Adventure Onward with Pixar’s Latest Film


Anya Rothman, Staff Reporter

While stuck in quarantine, you can still go on an exciting adventure with the whole family with Pixar’s latest animated film, Onward.

Onward takes place in a modern fantasy world where magic has become outdated compared to technology. Brothers Ian (Tom Holland) and Barley Lightfoot (Chris Pratt) go on a quest to meet their deceased father, after failing to cast a spell to bring him back correctly and only bringing back his legs. 

Barley guides them, using his knowledge from his role-playing game that is a direct equivalent to Dungeons and Dragons. Along their journey, Ian learns to use magic, discovers the importance of family, and conquers his fears. Working to help them is their mother, Laurel (Julia Louis-Dreyfus), and the Manticore (Octavia Spencer).

The animators did a great job. There is incredible attention to detail, so that even after rewatching it I noticed new things, such as background characters’ actions that shape the tone of different scenes. All the thought put into the entire world the movie takes place in more enveloping, outside of the main plot. The characters are created so that their emotions and personality are clear, not just from their facial expressions and dialogue, but also their entire body.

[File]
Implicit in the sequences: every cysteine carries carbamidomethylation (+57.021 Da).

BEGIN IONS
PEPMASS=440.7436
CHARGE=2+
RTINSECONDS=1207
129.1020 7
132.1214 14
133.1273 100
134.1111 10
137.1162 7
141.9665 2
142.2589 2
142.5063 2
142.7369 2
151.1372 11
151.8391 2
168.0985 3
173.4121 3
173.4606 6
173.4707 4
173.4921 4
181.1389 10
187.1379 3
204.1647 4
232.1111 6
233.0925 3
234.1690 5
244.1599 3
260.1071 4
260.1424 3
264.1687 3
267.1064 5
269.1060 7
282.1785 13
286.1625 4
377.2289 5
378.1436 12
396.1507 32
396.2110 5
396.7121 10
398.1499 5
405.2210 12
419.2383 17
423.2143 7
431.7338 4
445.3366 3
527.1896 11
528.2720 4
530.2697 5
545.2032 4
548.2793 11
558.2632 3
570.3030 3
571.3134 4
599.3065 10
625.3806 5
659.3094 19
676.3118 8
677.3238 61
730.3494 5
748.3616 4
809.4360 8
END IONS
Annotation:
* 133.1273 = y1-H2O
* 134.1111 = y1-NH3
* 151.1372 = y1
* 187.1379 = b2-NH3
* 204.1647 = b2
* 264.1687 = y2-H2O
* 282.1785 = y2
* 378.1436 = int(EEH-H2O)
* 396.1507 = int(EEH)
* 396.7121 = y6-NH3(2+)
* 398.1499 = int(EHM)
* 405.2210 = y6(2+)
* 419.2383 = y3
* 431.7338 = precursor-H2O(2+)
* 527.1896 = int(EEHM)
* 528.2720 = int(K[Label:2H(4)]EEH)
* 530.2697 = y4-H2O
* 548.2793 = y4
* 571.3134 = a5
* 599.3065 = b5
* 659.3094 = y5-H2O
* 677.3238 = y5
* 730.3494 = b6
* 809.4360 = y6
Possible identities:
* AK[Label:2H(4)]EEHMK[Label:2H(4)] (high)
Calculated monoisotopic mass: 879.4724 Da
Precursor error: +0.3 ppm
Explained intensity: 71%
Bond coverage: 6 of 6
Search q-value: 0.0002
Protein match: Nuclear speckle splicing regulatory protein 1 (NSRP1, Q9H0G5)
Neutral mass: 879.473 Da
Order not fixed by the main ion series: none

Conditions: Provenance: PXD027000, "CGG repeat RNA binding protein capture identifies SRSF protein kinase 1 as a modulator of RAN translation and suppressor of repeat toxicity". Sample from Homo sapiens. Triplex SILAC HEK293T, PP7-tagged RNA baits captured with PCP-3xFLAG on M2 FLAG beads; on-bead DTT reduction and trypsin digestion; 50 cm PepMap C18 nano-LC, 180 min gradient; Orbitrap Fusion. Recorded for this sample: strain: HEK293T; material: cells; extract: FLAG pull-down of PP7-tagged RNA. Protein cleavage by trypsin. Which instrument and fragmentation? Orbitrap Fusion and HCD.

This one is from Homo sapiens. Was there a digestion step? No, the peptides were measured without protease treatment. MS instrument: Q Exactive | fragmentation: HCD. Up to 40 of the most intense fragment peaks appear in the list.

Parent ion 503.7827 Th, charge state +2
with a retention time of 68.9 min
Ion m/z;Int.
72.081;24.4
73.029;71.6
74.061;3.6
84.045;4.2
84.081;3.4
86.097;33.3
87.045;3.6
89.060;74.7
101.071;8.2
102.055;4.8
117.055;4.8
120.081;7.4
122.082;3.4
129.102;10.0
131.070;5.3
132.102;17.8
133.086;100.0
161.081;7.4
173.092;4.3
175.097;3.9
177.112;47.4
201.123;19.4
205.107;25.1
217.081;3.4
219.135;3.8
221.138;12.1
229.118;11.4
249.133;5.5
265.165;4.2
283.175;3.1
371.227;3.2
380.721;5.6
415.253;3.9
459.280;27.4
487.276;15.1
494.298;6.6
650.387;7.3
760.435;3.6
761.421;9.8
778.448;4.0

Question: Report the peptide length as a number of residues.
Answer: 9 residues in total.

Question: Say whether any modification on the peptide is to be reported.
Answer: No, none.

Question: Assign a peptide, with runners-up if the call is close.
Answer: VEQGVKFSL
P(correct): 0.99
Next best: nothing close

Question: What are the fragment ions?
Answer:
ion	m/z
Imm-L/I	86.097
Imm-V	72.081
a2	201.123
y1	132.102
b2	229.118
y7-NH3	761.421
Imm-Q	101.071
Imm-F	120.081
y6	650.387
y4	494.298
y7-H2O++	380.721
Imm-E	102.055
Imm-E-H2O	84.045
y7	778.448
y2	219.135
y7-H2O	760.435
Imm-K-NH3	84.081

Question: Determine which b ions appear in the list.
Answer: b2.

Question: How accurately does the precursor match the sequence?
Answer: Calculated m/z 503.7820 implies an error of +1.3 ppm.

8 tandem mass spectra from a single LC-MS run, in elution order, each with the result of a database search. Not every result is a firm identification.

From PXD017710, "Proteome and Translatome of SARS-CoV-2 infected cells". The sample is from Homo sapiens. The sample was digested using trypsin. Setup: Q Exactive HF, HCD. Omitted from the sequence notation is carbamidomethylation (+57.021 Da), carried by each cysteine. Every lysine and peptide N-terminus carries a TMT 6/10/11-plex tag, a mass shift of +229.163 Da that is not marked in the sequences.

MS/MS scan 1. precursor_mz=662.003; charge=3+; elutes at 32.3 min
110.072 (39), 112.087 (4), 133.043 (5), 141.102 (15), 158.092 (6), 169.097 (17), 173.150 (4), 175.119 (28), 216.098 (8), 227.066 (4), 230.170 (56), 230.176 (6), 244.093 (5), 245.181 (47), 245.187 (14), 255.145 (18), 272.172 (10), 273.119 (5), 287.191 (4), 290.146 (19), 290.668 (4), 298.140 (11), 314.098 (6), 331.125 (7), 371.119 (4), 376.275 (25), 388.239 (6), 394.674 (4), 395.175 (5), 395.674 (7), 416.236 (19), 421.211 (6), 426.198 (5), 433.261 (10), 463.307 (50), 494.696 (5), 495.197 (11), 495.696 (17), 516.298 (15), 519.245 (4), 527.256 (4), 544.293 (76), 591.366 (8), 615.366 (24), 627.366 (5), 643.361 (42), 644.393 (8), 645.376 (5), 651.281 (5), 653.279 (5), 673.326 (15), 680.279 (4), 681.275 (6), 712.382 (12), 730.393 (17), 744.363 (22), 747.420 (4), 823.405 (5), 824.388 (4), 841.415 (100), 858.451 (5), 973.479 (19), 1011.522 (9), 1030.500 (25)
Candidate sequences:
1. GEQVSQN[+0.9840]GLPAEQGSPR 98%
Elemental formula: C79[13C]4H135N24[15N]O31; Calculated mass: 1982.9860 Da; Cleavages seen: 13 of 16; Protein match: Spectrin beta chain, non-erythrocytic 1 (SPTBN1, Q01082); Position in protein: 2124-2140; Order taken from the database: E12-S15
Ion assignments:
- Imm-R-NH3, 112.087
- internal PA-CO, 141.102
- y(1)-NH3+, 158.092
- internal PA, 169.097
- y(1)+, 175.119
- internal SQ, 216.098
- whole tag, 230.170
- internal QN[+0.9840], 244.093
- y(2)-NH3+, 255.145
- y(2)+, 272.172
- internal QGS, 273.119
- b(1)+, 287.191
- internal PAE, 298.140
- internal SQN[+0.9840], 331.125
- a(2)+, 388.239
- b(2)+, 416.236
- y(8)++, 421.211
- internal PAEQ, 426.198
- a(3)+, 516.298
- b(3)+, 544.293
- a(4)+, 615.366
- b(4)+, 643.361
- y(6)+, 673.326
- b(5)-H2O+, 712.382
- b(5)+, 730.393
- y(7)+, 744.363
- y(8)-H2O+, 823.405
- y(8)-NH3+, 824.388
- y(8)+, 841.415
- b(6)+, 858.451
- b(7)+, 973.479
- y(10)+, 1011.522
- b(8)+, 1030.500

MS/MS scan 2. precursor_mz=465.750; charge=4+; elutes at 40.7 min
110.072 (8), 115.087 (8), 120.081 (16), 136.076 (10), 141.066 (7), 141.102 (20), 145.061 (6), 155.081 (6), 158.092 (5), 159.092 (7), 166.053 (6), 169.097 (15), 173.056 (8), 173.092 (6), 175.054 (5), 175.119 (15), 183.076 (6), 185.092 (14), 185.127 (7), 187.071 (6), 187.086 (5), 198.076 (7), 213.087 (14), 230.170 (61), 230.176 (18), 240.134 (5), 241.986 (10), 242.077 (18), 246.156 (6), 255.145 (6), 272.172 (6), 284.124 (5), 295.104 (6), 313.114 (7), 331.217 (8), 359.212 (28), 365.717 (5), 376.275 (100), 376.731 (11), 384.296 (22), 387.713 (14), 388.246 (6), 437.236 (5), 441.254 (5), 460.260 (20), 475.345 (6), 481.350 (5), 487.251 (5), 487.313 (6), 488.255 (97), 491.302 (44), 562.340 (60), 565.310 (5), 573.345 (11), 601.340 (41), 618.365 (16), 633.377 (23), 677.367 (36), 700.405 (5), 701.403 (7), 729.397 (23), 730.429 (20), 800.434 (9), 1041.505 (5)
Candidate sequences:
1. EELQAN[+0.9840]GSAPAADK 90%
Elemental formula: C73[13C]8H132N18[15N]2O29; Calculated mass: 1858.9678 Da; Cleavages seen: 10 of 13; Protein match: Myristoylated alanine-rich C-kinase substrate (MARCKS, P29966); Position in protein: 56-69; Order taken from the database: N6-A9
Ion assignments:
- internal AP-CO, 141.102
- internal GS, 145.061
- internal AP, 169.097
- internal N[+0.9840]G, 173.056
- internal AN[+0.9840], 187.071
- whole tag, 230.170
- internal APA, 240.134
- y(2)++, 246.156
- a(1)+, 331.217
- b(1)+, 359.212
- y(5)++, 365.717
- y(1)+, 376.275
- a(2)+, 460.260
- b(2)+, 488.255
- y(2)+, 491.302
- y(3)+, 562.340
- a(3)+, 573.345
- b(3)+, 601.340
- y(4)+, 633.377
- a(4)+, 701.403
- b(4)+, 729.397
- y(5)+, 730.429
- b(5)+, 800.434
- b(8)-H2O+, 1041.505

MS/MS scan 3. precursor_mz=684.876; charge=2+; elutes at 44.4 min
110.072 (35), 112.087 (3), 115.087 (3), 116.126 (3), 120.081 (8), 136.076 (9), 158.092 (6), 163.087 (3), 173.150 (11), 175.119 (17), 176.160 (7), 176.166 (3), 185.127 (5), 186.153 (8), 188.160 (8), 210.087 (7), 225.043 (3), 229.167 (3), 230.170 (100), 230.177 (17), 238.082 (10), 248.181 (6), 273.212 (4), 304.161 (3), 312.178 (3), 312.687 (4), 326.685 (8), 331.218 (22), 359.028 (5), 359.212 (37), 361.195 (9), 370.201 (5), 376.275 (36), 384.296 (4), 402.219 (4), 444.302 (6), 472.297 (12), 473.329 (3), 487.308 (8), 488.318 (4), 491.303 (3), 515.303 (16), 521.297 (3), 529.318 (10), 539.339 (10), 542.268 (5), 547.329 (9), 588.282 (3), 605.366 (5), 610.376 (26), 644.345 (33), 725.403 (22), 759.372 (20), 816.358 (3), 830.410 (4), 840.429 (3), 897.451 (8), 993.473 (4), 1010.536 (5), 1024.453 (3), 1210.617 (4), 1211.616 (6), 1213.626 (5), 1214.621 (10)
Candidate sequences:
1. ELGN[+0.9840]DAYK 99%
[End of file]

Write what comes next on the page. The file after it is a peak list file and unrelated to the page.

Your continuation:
Pixar’s distinctive animation style combined with the talented voice actors makes the story believable, despite the unusual setting. Although the movie’s basic plot is a common trope, unlikely heroes going on a noble quest, the writers (Dan Scanlon, Keith Bunin, and Jason Headley) take twists on it to invest in you in the plot and the characters. To back it all up is a great soundtrack by Jeff and Michael Danna.

Besides just being about an adventure, the story is also symbolic about conquering fears and growing up, and carries the message of the importance of family. At the beginning of the story, Ian is lonely and unsure of himself, but throughout the movie, he conquers challenges that teach him to trust himself and appreciate what he’s got. It has good messages for everyone, and could hold a different meaning for different people. 

While I was initially worried the plots might be male-heavy, with both protagonists being males and the females only playing supporting roles, I was quickly relieved, as Laurel and the Manticore proved themselves to be worthy heroes, and, Laurel especially, defied stereotypes.

The only thing I was a little disappointed about was a slight misrepresentation of high school. The depiction is a little oversimplified, as high schoolers face challenges outside of just insecurity, and most things can’t just be solved by confidence. It doesn’t take away from the whole movie, though, as only a small portion of the movie is about school.

Overall, Onward is a great movie for everyone, so next time you’re hanging around the house, watch Onward and invite the whole family. 

It is available for free with a Disney+ subscription, or you can rent or buy it from various streaming services for $4.99.